Zero-knowledge for DeFi is ‘not the correct answer’ — Multicoin Capital’s Kyle Samani

A number of teams are working to enable zero-knowledge DeFi, but they’re all dealing with the same basic logic problem


ADragan/Shutterstock modified by Blockworks


Kyle Samani says zero-knowledge proofs have their place, just not in DeFi. “I’m fairly confident ZK is not the correct answer for privacy on-chain.” 

Proving to someone that an individual is old enough to buy alcohol without revealing personal details like an address? “That maps to ZK extraordinarily well,” he says. 

“That’s literally what a zero-knowledge proof does,” he says. “If the goal is to preserve privacy, proving something about yourself, that works very well.” But that’s not the case if the goal is privacy in the context of DeFi, Samani explains.

On the Lightspeed podcast (Spotify/Apple), Multicoin Capital’s Kyle Samani explains why zero-knowledge, or ZK, rollups are not practical solutions for privacy in DeFi.

DeFi requires the notion of a “shared state,” Samani explains. “There’s an LP pool and a limit order… and you have people crossing the spread and you have people doing interactions and there’s now math happening between people.”

“In the world in which people are submitting ZK things to a blockchain to do these kinds of financial transactions, there is no notion of global state,” he says. “Therefore, if there is no notion of global state, you cannot reason about global state.”

Reasoning from the top-down

Samani suggests thinking about the basic premise of zcash (ZEC), the privacy-based cryptocurrency, to illustrate the problem. With zcash, he explains, the proof of any transaction states that a series of UTXOs (unspent transaction outputs) have been sent to a series of private addresses in an “encrypted blob.”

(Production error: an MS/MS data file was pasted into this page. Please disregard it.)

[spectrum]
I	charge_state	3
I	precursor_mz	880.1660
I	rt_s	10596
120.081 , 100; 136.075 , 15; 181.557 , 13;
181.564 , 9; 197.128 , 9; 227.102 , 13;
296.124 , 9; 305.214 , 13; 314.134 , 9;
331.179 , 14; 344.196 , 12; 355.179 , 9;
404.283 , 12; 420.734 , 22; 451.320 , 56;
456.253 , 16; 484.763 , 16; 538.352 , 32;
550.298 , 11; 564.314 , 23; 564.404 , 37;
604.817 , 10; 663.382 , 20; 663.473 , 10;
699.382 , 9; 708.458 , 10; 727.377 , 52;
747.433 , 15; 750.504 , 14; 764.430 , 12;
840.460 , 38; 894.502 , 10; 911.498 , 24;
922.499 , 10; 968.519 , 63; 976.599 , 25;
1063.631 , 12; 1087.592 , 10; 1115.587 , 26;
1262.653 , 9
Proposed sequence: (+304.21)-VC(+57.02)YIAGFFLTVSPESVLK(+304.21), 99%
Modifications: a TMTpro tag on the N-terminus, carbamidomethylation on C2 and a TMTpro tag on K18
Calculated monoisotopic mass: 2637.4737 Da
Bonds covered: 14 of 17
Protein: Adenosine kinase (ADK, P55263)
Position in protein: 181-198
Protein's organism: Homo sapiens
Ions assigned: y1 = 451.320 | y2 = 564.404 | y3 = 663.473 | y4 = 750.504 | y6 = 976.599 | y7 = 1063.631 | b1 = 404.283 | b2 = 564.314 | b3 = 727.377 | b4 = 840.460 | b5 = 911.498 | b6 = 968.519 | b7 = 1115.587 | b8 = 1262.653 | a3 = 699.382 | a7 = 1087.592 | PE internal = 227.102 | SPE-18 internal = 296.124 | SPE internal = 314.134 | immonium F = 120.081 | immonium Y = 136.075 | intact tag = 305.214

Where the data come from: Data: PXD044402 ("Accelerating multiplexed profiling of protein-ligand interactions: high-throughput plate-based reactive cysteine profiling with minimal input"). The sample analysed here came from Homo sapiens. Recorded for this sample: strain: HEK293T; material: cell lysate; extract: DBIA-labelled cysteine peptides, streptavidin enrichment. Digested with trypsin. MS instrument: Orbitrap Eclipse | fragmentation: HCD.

In the example Samani gives, he says, “the total number of UTXOs I have received is less than the number of UTXOs I have sent out, including the current transaction.”

“Basically, you’re just saying my balance is larger than zero,” he says. 

Theoretically, zcash should never exceed a circulation of 21 million since it is a fork of Bitcoin built with the same supply limit, but there’s no way to audit the supply due to its privacy-based design, according to Samani.

It’s been a fundamental property of zcash since “day one,” Samani says. He points to what could have been a catastrophic bug, reported and remediated by the zcash team in 2019, whereby someone might have been able to mint an unlimited number of zcash in the encrypted pool.

“No one believes that it was taken advantage of, but it was discovered, it was patched and then disclosed afterwards by the Electric Coin Company, which further highlights the fact that there was no way to audit the system from the top-down.” In other words, it’s impossible to know with certainty that the supply of zcash is still fixed at 21 million.

Samani relates the incident to attempts to implement zero-knowledge solutions in DeFi. “If you can’t reason about the system from the top-down, then DeFi, at least DeFi as we know it right now, doesn’t work.”

“There is no XYK. You don’t know what K is, and therefore you don’t know what X and Y are.”

“Collateral management, and are you solvent, and your health factor and all this stuff — those concepts don’t work when everyone is submitting a bunch of private proofs to the chain.” DeFi requires a top-down view to function, Samani says, “And that fundamentally doesn’t map to a bunch of encrypted ZK transactions.” 

A number of teams are working at enabling zero-knowledge SDKs, Samani says, “but they’re all dealing with this very basic logic problem.”

Samani suggests the right way to get to privacy in DeFi is via FHE, or fully homomorphic encryption. Contracts would be encrypted end-to-end, with state transitions applied by validators. “The validators don’t need to actually know what any of the balances are to apply the transitions and run the comparative ‘if statements’ and such.”

“The beauty of that system is that the core logic of the system is preserved,” he says. “That strikes me as the right way to solve the problem.”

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